Governor Martin[edit]

For years before his election to the office of Governor, Martin had an ambition to be the chief executive of his adopted state, but knew he had to wait and prepare himself for the duties of the office in case he should be called to fill it. The call came in 1884, when he was nominated and elected. The beginning of his administration was very difficult, and he was besieged by hordes of office-seekers. This, on account of the previous Democratic administration.

At first Martin was not a prohibitionist, but in time, as he saw the beneficial effects of prohibition, he became converted to be one of its most ardent champions. During Martin's administration six educational institutions were established in Kansas, and 182 school houses were built in 1887. Also, the State Reformatory was located at Hutchinson, and opportunities for reform were provided for young law-breakers.

In March 1886, a strike and serious disturbances on the Missouri Pacific Railroad, in Missouri and Kansas, demanded Martin's attentions. Rioting caused him to send the First Kansas Militia to the scene of action. After being the cause of great inconveniences and suffering, the strike was settled in April.

His first administration commended him to the people, and in 1886 he was reelected.

A bill was passed by the Kansas Legislature of 1887, conferring on women of Kansas the right to vote at school, bond, and municipal elections. This was one of the first steps toward the complete suffrage the State enjoys today.

Kansas had steadily progressed in prosperity and her towns and broad farming lands had increased immensely in value. This led to a "boom" during which cities were erected on paper and real towns increased in size. Many syndicates were organized to deal in Kansas real estate. Long blocks of buildings were erected in unnecessary towns, and the prairie was long after dotted with rusting pipes and hydrants, the only tangible evidences of these useless towns. The end of 1888 saw the great Kansas "boom" collapse, and, as this year had also had a failure of crops, Kansas experienced a panic. But this check in prosperity was comparatively brief.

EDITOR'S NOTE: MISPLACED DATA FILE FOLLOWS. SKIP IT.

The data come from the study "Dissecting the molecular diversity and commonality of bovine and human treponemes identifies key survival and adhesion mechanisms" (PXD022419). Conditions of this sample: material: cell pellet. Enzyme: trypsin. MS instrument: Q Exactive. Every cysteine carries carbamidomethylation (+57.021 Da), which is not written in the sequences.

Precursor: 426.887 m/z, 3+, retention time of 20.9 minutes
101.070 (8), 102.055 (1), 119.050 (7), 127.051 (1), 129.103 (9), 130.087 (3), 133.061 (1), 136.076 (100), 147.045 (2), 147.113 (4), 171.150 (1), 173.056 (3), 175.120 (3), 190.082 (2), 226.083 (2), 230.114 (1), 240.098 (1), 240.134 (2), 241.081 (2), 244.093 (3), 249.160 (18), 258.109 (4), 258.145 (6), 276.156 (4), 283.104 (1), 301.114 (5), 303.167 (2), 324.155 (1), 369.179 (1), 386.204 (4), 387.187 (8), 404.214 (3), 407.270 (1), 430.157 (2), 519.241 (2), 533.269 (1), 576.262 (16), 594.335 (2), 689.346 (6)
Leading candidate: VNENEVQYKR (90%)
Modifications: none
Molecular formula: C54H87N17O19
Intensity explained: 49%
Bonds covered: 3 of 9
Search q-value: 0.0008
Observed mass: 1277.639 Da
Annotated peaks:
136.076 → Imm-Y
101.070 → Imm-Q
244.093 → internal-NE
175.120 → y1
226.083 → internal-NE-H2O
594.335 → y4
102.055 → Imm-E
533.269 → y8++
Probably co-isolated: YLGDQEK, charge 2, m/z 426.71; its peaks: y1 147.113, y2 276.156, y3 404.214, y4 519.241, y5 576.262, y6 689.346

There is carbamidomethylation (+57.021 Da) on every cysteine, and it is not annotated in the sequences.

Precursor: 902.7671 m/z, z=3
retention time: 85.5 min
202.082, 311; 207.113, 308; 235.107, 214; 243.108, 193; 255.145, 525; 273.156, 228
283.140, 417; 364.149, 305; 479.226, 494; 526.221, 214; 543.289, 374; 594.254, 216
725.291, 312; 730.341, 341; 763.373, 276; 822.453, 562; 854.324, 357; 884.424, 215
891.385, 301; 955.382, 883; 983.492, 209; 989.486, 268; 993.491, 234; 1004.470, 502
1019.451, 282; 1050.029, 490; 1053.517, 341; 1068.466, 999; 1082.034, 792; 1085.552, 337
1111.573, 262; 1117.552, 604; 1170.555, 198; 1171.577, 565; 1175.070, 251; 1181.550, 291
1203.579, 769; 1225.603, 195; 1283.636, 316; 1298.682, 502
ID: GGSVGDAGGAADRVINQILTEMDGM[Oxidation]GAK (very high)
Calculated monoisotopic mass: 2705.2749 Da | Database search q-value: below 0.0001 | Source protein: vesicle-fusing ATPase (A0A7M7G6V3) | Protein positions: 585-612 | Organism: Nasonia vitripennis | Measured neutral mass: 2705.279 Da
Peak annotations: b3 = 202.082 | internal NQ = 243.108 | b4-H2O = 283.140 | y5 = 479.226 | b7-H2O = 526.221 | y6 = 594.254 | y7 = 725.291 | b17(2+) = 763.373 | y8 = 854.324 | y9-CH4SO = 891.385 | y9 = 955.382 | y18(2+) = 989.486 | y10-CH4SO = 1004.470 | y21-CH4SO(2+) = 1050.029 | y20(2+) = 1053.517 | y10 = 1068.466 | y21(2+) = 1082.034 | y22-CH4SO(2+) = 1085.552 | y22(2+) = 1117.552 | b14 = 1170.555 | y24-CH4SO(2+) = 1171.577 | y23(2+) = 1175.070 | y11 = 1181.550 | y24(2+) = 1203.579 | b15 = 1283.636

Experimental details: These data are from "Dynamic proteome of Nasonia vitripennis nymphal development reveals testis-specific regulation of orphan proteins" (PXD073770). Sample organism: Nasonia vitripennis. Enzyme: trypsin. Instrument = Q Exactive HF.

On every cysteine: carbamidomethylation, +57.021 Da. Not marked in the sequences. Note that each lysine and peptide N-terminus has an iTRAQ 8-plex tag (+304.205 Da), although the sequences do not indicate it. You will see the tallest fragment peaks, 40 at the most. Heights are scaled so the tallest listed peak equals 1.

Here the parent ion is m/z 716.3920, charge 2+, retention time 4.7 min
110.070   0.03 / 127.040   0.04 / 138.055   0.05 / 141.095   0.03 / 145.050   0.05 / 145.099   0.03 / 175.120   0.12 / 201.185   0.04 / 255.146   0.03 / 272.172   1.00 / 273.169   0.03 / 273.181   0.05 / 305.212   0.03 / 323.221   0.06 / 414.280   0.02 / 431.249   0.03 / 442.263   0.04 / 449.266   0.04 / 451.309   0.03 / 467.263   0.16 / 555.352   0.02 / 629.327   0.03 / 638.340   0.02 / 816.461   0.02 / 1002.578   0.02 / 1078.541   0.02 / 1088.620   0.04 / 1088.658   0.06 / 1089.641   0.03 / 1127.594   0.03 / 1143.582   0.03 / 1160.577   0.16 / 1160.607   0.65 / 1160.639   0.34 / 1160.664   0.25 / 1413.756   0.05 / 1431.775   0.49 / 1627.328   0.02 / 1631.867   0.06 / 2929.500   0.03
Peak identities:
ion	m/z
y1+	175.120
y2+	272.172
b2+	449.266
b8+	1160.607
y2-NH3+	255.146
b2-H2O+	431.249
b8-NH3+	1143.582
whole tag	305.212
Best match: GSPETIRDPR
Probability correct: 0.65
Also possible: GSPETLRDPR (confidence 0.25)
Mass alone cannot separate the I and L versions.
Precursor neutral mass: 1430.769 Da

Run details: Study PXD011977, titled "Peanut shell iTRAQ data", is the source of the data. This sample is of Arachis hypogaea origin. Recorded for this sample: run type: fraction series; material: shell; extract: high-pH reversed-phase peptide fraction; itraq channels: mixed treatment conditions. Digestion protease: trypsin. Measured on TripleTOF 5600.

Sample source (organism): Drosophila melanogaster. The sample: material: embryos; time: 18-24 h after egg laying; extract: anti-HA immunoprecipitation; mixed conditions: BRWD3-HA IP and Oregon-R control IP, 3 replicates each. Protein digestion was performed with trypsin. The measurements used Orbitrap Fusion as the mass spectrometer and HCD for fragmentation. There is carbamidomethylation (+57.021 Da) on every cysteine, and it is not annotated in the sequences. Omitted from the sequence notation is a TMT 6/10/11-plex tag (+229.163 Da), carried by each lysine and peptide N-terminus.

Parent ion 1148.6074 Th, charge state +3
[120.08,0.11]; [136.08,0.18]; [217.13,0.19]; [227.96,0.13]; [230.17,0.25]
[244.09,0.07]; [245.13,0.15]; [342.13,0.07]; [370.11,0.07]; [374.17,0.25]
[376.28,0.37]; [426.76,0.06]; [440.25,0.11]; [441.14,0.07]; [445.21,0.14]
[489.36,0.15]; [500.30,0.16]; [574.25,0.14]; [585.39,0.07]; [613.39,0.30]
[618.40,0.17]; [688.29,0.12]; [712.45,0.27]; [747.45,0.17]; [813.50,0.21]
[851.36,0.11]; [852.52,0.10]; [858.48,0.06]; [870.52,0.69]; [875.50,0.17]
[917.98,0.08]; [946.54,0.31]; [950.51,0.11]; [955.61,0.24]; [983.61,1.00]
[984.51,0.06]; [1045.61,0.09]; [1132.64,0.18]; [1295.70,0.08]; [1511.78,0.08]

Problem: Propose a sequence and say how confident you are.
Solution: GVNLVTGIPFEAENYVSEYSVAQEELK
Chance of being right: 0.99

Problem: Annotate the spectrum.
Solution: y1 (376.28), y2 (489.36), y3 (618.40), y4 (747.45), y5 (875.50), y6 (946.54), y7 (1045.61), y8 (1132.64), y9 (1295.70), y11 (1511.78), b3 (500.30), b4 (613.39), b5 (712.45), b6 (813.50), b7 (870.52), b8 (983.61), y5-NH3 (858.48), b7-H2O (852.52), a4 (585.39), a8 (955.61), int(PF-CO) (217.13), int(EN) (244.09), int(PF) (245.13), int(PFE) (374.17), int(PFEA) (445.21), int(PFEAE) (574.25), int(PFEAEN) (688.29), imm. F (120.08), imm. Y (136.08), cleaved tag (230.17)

There was a contest for the county seat between towns in several counties. Bitter rivalries and feuds resulted, the worst being the Stevens County, where several people were killed. On an appeal made to the Governor for help, and a militia regiment was sent to the county. In 1888 Greeley County was organized, thus completing the organization of Kansas' 105 present counties.

Marriage and death[edit]

On June 7, 1871, Martin married Ida Challiss, and together they had seven children.

Martin died from pneumonia on October 2, 1889 in Atchison at the age of 50, and was interred in Atchison's Mount Vernon Cemetery.

See also[edit]

References[edit]

  • Frank W. Blackmar, ed. (1912). "Martin, John Alexander". Kansas: a cyclopedia of state history, embracing events, institutions, industries, counties, cities, towns, prominent persons, etc ... II. Chicago: Standard Pub Co. pp. 233–235. 
  • Sobel, Robert, and John Raimo, ed. (1978). Biographical Directory of the Governors of the United States, 1789–1978 2. Westport, Conn.: Meckler Books. 

Sources[edit]